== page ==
NO. 8-assuming that because components and
power generating facilities are designed, fabricated, welded and installed to
ASME Codes and standards, they will perform properly and be safe. This is
not always the case. One only needs to read the annual Incident Reports of
The National Board of Boiler and Pressure Vessel Inspectors to get a sense of
the number of accidents, injuries and deaths resulting from faulty design or
fabrication, improper installation and repairs etc., in code compliant
components and materials. ASME Codes and standards are not detailed design, fabrication,
welding or installation manuals. Although the code does provide some
guidelines, they do not cover all the possible changes in loads, pressure,
temperature, stresses and material properties that may occur over time during
operating conditions. Also they do not cover all the unique or
special fabrication and welding requirements that may be necessary for some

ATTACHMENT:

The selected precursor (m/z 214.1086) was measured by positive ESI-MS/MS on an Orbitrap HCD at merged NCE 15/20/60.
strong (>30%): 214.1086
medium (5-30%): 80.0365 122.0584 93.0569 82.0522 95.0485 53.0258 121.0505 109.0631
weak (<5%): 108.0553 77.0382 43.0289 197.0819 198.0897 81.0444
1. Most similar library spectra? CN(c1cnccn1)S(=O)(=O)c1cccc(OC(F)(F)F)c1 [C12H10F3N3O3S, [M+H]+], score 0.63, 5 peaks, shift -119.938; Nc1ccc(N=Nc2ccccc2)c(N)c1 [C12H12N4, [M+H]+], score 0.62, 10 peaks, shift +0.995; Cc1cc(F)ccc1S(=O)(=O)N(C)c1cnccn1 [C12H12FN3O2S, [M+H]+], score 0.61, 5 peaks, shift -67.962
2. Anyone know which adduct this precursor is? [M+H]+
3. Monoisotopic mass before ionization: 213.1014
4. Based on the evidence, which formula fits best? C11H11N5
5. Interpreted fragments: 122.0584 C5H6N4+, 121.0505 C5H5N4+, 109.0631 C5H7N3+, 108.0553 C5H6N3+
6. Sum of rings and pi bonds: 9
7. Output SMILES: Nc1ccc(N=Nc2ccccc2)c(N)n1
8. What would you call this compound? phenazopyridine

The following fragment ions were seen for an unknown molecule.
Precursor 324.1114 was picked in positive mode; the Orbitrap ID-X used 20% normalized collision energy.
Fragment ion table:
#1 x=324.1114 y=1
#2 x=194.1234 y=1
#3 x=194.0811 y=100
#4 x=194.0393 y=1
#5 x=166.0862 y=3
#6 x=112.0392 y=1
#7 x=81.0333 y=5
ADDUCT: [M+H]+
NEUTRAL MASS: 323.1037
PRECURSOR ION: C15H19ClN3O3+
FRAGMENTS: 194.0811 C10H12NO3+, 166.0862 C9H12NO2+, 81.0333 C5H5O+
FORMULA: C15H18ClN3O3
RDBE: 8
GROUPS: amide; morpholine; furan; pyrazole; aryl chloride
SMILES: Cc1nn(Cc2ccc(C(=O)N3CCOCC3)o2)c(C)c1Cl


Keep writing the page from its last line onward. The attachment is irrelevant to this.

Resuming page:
types of material. A case in point are the attempts of some utilities,
their engineers and designers to specify advanced power plant materials
approved by the ASME Code, such as SA-335, Grade P91, 9Cr-1Mo-V pipe, because of
its greater thermal fatigue resistance, and enhanced creep strength. And
as a result having the material fail prematurely, due to improper fabrication,
welding, and heat treating procedures used by contractors, subcontractors, or
maintenance personnel. Codes and standards are the minimum requirements
necessary to meet an acceptable level of safe operation. Therefore
engineering judgment by qualified persons in the appropriate disciplines are
always required for the design, fabrication, welding, installation and
NO. 9-an unjustified fear of using welds
in a design. This prevents innovation and progress in weldment designs,
and limits the ability to improve quality and reduce costs.
NO. 10-assuming a certified welder will
always make good welds, and that the certification allows the welder to weld in
any industry. Certified welders are like the rest of us, and like the
rest of us have bad days. They fight with their husbands, wives, boy
friends, girl friends, children, siblings, and they stay out late and get